Tankship Safety DL Course (40 hour minimum):
All officers (as noted above) sailing on tank vessels must have completed this (or an equivalent) course. The MEBA course is offered at the School and at union halls on all three coasts. This course will earn you a Tankerman DL certificate that exceeds the requirements of Tankerman Engineer. Thus, the course is suitable for both MEBA Deck and Engineering Officers.

Tankship Safety LNG Course:
All officers, as noted, serving aboard LG Tankships (LNG) must have completed the LNG course. Calhoon MEBA Engineering School offers thsi course at least once per year in Easton.

Engineering Officers

As of the date of printing, under STCW, only those courses required of all seafarers (Advanced Fire Fighting, Basic Safety Training, and Survival Craft) are required for engineering officers, unless sailing aboard tank vessels. However, engineering officers are encouraged to take GMDSS, Medical Care PIC, and Ship's Management, when possible.

Deck Officers

Deck officers experience the largest impact as a result of STCW 95's additional training requirements. In addition to those courses required of all seafarers, the following course is required of all deck officers:

Bridge Team/Resource Management - You must attend the BRM Course at Calhoon MEBA Engineering School and obtain a certificate of successful completion.

ARPA and GMDSS are required if your vessel is fitted with them.

ARPA - A certificate of training in Automatic Radar Plotting Aids must be achieved. This training is required only once and currently does not require renewal. USCG radar observer requirements remain unchanged at this time.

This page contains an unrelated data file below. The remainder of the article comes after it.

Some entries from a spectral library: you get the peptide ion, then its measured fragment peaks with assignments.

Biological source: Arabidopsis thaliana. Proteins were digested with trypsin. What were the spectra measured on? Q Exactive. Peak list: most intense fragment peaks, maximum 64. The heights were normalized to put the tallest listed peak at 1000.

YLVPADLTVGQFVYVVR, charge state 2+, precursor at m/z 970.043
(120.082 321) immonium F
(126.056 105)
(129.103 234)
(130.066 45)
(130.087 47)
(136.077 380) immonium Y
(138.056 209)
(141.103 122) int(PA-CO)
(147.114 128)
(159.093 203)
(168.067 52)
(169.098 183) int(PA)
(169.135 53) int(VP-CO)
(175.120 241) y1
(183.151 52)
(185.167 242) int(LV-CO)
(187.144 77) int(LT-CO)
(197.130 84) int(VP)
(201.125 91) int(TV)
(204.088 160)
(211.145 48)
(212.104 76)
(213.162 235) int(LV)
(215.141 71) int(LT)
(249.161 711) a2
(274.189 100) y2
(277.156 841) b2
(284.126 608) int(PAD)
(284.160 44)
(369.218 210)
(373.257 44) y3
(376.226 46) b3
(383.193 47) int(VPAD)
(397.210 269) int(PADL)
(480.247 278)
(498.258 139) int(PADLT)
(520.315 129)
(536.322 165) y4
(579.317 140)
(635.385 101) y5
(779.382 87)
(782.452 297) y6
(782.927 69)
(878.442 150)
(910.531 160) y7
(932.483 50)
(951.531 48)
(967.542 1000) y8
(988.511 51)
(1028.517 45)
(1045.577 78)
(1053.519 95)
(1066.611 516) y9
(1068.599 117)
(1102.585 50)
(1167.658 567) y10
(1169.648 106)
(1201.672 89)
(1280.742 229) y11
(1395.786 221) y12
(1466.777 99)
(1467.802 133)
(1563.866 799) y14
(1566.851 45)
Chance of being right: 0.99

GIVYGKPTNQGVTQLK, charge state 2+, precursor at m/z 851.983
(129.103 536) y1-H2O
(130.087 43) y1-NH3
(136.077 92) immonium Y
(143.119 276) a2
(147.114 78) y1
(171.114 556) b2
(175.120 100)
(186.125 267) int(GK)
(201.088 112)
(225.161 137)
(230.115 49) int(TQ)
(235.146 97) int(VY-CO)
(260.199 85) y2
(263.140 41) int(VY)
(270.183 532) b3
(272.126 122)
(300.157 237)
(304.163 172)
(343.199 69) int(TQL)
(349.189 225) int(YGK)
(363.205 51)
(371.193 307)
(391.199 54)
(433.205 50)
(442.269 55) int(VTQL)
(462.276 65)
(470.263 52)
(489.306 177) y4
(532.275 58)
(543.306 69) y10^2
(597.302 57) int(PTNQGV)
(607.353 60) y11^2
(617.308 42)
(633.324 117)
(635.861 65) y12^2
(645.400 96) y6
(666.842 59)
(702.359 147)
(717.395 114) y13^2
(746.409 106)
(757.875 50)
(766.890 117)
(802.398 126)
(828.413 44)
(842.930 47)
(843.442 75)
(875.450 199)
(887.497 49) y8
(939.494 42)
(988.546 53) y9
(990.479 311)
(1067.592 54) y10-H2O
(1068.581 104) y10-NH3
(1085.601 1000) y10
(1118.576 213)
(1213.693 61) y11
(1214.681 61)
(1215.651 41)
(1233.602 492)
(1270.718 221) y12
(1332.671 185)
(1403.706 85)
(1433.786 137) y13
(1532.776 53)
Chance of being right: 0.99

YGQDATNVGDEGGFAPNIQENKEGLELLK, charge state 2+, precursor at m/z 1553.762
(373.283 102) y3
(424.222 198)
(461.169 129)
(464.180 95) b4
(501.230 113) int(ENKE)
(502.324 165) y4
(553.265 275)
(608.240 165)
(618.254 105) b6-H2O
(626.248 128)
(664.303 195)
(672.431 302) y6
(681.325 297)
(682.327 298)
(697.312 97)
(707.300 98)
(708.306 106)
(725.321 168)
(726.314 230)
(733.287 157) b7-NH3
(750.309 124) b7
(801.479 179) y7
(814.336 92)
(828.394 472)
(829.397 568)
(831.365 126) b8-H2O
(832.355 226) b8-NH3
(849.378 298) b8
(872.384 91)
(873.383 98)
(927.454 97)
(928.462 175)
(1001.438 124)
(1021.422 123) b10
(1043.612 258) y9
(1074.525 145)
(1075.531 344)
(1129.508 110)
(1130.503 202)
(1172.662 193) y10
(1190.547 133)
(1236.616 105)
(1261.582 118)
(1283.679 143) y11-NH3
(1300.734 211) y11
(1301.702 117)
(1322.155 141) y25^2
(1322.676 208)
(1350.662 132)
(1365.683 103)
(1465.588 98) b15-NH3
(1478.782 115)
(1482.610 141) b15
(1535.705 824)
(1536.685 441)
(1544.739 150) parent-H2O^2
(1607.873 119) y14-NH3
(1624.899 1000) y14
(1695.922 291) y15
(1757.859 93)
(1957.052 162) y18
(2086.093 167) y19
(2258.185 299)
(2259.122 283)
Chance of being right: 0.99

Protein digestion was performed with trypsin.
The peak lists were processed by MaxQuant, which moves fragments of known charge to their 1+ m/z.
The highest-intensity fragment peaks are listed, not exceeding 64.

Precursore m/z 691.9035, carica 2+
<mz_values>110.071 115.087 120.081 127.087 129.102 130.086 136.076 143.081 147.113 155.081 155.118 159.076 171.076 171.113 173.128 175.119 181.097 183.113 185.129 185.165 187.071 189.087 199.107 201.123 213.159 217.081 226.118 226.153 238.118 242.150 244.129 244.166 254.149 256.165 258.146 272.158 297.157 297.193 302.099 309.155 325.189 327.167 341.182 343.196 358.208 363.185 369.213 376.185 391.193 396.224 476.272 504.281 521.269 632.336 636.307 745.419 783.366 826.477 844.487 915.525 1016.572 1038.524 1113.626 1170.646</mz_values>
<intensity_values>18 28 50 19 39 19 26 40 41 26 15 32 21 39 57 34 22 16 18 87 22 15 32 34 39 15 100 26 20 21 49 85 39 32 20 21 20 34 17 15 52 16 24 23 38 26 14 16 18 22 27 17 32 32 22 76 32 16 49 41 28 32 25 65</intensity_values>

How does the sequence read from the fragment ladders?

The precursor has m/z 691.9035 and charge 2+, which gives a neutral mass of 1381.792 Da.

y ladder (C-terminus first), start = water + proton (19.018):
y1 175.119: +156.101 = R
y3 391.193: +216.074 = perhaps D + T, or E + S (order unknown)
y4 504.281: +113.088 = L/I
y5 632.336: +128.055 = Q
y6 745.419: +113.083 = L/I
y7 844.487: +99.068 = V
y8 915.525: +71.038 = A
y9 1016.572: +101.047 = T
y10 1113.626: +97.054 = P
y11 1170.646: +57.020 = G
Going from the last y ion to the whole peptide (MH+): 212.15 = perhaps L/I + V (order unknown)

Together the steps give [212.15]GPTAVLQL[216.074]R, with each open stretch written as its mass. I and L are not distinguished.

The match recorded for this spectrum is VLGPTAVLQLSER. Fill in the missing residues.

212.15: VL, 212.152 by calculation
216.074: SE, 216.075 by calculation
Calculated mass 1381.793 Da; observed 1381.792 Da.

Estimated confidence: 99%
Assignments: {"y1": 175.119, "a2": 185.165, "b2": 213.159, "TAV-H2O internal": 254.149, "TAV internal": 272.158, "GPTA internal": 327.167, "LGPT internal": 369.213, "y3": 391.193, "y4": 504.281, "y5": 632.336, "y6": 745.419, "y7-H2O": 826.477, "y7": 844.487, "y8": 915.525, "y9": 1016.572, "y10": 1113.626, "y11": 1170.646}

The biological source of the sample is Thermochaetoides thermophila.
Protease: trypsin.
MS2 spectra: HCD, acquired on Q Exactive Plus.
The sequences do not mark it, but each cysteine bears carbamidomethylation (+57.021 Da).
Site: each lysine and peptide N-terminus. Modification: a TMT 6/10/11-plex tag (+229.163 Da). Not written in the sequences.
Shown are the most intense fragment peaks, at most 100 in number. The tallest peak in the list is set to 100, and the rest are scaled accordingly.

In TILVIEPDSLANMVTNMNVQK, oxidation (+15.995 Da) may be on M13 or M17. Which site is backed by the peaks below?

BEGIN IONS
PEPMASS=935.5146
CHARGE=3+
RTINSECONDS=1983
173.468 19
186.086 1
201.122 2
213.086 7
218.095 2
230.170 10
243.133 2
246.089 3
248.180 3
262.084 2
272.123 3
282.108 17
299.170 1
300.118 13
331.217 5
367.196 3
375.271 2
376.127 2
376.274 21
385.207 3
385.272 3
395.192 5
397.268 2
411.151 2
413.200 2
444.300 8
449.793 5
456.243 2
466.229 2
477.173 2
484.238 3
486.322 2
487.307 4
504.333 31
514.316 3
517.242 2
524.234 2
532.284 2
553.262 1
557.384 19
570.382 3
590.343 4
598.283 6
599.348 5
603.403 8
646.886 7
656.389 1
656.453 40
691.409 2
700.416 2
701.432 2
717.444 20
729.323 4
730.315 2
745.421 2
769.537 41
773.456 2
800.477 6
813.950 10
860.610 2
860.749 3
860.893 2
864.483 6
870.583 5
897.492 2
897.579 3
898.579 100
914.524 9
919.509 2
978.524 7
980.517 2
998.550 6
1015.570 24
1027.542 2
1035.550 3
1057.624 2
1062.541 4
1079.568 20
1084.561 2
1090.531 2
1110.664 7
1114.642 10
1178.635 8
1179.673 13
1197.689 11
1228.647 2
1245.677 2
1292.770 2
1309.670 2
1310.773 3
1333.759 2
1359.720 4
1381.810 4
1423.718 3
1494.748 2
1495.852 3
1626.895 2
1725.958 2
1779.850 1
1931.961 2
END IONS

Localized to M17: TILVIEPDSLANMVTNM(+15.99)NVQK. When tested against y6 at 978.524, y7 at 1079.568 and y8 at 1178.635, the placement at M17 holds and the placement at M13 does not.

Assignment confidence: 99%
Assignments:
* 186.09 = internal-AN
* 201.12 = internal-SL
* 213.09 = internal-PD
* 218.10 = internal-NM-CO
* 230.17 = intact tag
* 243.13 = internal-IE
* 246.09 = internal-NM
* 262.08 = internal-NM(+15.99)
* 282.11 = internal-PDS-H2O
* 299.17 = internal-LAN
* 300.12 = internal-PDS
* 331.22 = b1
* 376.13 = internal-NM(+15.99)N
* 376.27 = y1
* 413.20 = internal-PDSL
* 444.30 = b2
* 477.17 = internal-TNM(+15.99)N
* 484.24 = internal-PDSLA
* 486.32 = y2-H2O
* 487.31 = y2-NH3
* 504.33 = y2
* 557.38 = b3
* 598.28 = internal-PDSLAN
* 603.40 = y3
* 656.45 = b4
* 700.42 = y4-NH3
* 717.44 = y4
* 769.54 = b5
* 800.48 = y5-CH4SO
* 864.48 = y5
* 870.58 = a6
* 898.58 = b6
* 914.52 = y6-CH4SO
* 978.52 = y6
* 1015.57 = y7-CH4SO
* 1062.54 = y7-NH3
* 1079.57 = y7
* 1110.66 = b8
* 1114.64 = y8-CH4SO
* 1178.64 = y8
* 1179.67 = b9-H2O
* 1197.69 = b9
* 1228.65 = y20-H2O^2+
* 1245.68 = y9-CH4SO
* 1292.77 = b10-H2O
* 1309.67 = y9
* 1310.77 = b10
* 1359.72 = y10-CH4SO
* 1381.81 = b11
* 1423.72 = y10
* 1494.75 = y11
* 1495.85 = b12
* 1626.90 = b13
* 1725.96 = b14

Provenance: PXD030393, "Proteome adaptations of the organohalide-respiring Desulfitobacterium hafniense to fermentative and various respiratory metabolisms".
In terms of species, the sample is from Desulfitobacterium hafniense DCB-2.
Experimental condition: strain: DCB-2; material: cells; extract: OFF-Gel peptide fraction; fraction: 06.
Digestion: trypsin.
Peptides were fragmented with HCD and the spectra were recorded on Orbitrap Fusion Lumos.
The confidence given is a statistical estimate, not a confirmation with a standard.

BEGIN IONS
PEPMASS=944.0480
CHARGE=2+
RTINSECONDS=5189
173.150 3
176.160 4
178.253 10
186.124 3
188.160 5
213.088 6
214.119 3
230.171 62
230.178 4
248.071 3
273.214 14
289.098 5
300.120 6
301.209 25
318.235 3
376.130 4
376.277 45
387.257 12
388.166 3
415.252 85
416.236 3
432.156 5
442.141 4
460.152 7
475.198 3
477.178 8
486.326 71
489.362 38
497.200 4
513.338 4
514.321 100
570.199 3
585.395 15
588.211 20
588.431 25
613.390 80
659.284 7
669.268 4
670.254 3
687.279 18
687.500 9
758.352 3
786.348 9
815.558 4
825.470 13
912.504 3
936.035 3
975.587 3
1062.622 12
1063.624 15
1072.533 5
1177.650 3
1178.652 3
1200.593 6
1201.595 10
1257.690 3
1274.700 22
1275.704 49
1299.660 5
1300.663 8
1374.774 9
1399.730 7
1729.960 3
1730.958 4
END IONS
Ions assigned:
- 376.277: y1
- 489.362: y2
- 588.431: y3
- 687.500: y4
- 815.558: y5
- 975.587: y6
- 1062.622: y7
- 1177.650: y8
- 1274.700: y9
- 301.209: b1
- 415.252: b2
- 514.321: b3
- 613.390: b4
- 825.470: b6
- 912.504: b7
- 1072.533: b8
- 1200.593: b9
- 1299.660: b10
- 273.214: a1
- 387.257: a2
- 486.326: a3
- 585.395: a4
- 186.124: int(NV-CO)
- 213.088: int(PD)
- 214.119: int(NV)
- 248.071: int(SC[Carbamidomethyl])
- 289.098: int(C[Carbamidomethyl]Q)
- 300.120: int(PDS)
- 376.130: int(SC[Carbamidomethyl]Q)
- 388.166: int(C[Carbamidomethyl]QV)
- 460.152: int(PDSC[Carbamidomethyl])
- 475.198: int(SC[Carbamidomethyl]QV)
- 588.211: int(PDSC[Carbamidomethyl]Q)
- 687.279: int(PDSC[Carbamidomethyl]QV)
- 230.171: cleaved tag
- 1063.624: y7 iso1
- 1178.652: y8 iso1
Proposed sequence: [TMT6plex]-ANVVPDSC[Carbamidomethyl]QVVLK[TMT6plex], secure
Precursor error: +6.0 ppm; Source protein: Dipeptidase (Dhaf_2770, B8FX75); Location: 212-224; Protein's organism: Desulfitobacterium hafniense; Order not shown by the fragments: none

GMDSS - All officers in charge of a navigational watch on ships equipped with GMDSS (Global Maritime Distress and Safety System) must hold a valid certificate as a GMDSS Operator. They must also hold a valid FCC GMDSS Operator license and have completed a minimum 70-hour course.

STCW Special Requirements

Medical Care - Persons designated to provide medical care aboard ship during a voyage must show evidence of satisfactory completion of a course (once in a lifetime) in medical first aid and medical care. The Calhoon MEBA Medical Care PIC course meets this requirements.

Ro-Ro Passenger Vessels - Masters, Officers, and ratings designated to control and unload passengers and vehicles, operate and secure hull openings, assist passengers in emergencies, etc., on Ro-Ro Passenger vessels on international voyages are required to receive specialized training.

This training will encompass crowd and crisis management, rules and codes, use of emergency equipment, familiarization training of ship specific safety and hull integrity systems, stability and trim, ro-ro deck atmosphere control, and emergency procedures.

The USCG has incorporated the training requirements as set forth in STCW 95 Regulation V/2 Table A-V/2. Calhoon MEBA Engineering School will obtain training materials and continue to monitor and adjust to these evolving requirements.

Company Requirements Under STCW 95

Under STCW 95 Regulation I/14, Ship Operators are explicitly required to ensure that:

  • All seafarers hold proper documents for the billet in which they are employed;
  • All their vessels are crewed in compliance with all safe manning requirements;
  • Training and Medical Fitness records of all employed seafarers are maintained and readily accessible;
  • All newly assigned Seafarers are given familiarization training in routine and emergency duties; and
  • The ship's complement can effectively coordinate activities in emergencies and perform all vital safety and pollution prevention duties.

These requirements are International and apply to all companies. Obviously, the training and documentation requirements must be monitored by the companies. This means that there is almost no possibility of your signing aboard a vessel without meeting all of these requirements regardless of the presence or lack of USCG oversight.


The STCW 95 regulations came into force with full compliance required on February 1, 2002. School personnel stay current on the interpretation and implementation of STCW and USCG regulations. Contact the school for individual concern and explanations.